TV series review

Netflix animation She-Ra disappoints

SHE-RA DISAPPOINTS with animation, but surprises with character development.

I never saw myself watching this show; but after hearing about the controversies it stirred up, I was intrigued enough to give the show a try, and I actually enjoyed myself in the process. She-Ra and the Princesses of Power is a modern adaptation of a character from the He-Man franchise.

One of the biggest beacons of excitement surrounds its LGBTQ representation. Unfortunately, there’s barely any. There’s a throw-away line where one female character jokes about going on a date with another female character, and two minor female characters calling each other “darling” and how they “look” like they’re a couple. Unfortunately, that’s as far as the show ventures on the topic.

The second—and far more interesting—talking point, is its all-female writing team. I wish no one told me that as I was halfway through the show, because I’d have never realized that on my own. Not even My Little Pony: Friendship is Magic is entirely female-staffed, which is interesting, considering that both shows only have one significant male character among several other similarities—some of which I’ll talk about later on.

She-Ra surprised me with its writing, complexity, themes, and voice acting. It’s a show I never expected much from, but one that ended up exceeding those expectations.

However, it has a lot of flaws. The biggest one is the animation. There’s no nice way to say this—it looks and feels cheap. It’s not horrendous, but it’s certainly unbecoming of a show like this, especially in 2018. It’s some of the worst animation I’ve seen in recent years. That said, the character designs are pretty good.

Beyond that, the show has other production issues. The quality of directing is inconsistent. There’s a shot in one episode where a princess escapes from her captor’s magical prison and throws a punch at her captor. The punch feels like it has no power because the shot was framed from a bad angle. In fact, a lot of the action in this show seems poorly directed, especially in the first half of the season.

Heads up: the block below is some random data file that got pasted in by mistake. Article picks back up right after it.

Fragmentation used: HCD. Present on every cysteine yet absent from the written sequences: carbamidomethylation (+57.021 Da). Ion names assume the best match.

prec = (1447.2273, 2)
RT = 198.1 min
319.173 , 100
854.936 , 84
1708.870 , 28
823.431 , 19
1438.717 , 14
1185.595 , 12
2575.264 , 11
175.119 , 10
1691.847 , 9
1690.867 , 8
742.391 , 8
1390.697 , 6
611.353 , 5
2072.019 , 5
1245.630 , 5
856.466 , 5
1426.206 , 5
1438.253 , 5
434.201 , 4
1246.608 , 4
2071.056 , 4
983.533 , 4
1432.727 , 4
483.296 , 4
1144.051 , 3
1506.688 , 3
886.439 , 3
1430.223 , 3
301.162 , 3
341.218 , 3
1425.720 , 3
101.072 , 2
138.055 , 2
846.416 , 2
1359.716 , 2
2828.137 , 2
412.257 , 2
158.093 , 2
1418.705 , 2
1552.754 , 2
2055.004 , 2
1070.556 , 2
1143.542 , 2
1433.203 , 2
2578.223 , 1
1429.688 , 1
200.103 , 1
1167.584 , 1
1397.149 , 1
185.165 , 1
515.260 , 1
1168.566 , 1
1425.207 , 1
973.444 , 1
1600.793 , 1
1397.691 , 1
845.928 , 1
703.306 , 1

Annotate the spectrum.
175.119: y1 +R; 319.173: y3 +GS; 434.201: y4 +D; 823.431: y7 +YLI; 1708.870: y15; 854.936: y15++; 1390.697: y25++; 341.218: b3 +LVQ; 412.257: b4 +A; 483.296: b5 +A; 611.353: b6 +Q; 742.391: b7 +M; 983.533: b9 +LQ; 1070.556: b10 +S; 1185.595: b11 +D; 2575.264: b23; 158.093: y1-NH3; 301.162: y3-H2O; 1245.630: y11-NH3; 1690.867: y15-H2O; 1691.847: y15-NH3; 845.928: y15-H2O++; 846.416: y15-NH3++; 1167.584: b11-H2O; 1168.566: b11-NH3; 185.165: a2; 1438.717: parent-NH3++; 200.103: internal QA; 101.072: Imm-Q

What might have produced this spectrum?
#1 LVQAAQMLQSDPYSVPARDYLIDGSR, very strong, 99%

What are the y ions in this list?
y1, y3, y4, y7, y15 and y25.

However, as the season enters its final episodes, the directing mysteriously gets better. Episode 11 is extremely well-directed and uses some interesting techniques to tell a story that seamlessly switches from flashbacks to current events. This makes it more disappointing, because I now know that the show had potential for better directing.

The protagonist, Adora, is actually pretty bland. Her struggles are—for lack of a better term—generic, despite her being able to turn into an eight-foot tall goddess. She grew up in a harsh, hyper-competitive environment where she was trained to fight for the side of “evil,” but you wouldn’t be able to tell from the way she acted. She feels far too similar to other cartoon protagonists—cheerful, fun-loving, and righteous. Hopefully, the next season will give her some much-needed growth. As for now, however, I don’t feel much for her.

Catra, the main antagonist, is amazing. Her name, like everyone else’s in this show, will make you roll your eyes. However, she is by far the best character in the show and her actions have depth, complexity, and meaning; you can really feel her pain. Honestly, I wanted her to win, not Adora. I never imagined myself saying this, but her situation and personality are unlike anything I’ve ever seen.

The show is set in a world that’s—for some inexplicable reason—run entirely by female royalty. This is the one aspect of the show’s lore I couldn’t buy into, and My Little Pony has the same problem. Why is the world run entirely by females? There’s little doubt as to what the real answer is—marketing. They need to sell princess toys to girls and it would be a waste to write a male character that’s never going to be sold as a toy. But the show doesn’t have an in-universe explanation of why this is.

This brings us to the most confusing aspect of the show: its target audience. The show isn’t overly saccharine. It has a real, painful conflict between friends and showcases an outright abusive relationship between a parental figure and a teenager. There’s also a really graphic shot of a disfigured face in episode 11 which feels like it belongs in Gravity Falls. But then they have sappy pop songs that’ll make your ears bleed, and they really push the “friendship wins in the end” trope in your face.

So what is it? Is it Gravity Falls, Naruto, My Little Pony, or the Winx Club? Comparisons have been drawn to all these shows. The answer is that it’s none of them. She-Ra is unique, for better or for worse. Its main antagonist is uniquely good, yet its animation is uniquely bad. Still, I wouldn’t actually recommend the show. Right now, it has one too many issues to qualify as a high-quality cartoon and, even if you are a fan of animation, there are several other new Netflix cartoons that are better, like Hilda, or the critical juggernaut The Dragon Prince. With that said, I’ll still eagerly await the next season to see where the show will take us.

 

Rating: 3/5